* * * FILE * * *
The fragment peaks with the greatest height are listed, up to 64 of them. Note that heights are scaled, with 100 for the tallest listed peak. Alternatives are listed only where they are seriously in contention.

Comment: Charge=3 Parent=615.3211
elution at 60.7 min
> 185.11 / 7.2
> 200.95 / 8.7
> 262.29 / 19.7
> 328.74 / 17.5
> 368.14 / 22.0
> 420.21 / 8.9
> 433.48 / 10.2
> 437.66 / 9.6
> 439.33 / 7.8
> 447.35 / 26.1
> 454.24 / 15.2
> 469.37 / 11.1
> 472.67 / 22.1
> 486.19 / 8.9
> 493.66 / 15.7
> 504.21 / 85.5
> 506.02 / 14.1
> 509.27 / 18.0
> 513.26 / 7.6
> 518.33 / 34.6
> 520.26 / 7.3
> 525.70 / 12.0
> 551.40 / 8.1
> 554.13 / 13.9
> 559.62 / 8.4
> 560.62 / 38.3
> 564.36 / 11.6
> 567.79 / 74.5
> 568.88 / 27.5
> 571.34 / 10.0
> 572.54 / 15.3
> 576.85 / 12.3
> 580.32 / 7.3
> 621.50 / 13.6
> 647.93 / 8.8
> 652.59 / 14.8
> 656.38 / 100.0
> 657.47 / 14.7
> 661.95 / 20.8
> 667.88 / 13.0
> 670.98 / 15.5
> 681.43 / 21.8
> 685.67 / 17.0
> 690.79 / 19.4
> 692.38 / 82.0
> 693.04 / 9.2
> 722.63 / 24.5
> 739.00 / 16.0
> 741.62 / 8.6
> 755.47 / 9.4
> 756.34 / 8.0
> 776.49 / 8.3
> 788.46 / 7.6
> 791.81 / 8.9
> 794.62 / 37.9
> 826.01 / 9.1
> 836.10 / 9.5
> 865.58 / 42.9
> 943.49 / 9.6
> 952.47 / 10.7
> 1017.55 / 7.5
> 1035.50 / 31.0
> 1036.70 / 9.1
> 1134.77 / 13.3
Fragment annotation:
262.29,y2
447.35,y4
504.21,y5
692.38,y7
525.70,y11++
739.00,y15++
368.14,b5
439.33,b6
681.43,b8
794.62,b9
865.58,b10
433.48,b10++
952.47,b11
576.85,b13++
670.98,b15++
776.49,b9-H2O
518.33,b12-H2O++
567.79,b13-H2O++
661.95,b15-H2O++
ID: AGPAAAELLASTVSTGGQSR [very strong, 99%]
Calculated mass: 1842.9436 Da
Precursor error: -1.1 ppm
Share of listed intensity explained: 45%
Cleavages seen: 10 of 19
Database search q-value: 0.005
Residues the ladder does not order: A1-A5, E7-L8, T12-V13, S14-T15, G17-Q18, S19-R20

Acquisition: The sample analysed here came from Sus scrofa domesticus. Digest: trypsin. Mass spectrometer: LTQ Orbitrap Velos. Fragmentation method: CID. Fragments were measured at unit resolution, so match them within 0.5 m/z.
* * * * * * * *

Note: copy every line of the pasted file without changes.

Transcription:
The fragment peaks with the greatest height are listed, up to 64 of them. Note that heights are scaled, with 100 for the tallest listed peak. Alternatives are listed only where they are seriously in contention.

Comment: Charge=3 Parent=615.3211
elution at 60.7 min
> 185.11 / 7.2
> 200.95 / 8.7
> 262.29 / 19.7
> 328.74 / 17.5
> 368.14 / 22.0
> 420.21 / 8.9
> 433.48 / 10.2
> 437.66 / 9.6
> 439.33 / 7.8
> 447.35 / 26.1
> 454.24 / 15.2
> 469.37 / 11.1
> 472.67 / 22.1
> 486.19 / 8.9
> 493.66 / 15.7
> 504.21 / 85.5
> 506.02 / 14.1
> 509.27 / 18.0
> 513.26 / 7.6
> 518.33 / 34.6
> 520.26 / 7.3
> 525.70 / 12.0
> 551.40 / 8.1
> 554.13 / 13.9
> 559.62 / 8.4
> 560.62 / 38.3
> 564.36 / 11.6
> 567.79 / 74.5
> 568.88 / 27.5
> 571.34 / 10.0
> 572.54 / 15.3
> 576.85 / 12.3
> 580.32 / 7.3
> 621.50 / 13.6
> 647.93 / 8.8
> 652.59 / 14.8
> 656.38 / 100.0
> 657.47 / 14.7
> 661.95 / 20.8
> 667.88 / 13.0
> 670.98 / 15.5
> 681.43 / 21.8
> 685.67 / 17.0
> 690.79 / 19.4
> 692.38 / 82.0
> 693.04 / 9.2
> 722.63 / 24.5
> 739.00 / 16.0
> 741.62 / 8.6
> 755.47 / 9.4
> 756.34 / 8.0
> 776.49 / 8.3
> 788.46 / 7.6
> 791.81 / 8.9
> 794.62 / 37.9
> 826.01 / 9.1
> 836.10 / 9.5
> 865.58 / 42.9
> 943.49 / 9.6
> 952.47 / 10.7
> 1017.55 / 7.5
> 1035.50 / 31.0
> 1036.70 / 9.1
> 1134.77 / 13.3
Fragment annotation:
262.29,y2
447.35,y4
504.21,y5
692.38,y7
525.70,y11++
739.00,y15++
368.14,b5
439.33,b6
681.43,b8
794.62,b9
865.58,b10
433.48,b10++
952.47,b11
576.85,b13++
670.98,b15++
776.49,b9-H2O
518.33,b12-H2O++
567.79,b13-H2O++
661.95,b15-H2O++
ID: AGPAAAELLASTVSTGGQSR [very strong, 99%]
Calculated mass: 1842.9436 Da
Precursor error: -1.1 ppm
Share of listed intensity explained: 45%
Cleavages seen: 10 of 19
Database search q-value: 0.005
Residues the ladder does not order: A1-A5, E7-L8, T12-V13, S14-T15, G17-Q18, S19-R20

Acquisition: The sample analysed here came from Sus scrofa domesticus. Digest: trypsin. Mass spectrometer: LTQ Orbitrap Velos. Fragmentation method: CID. Fragments were measured at unit resolution, so match them within 0.5 m/z.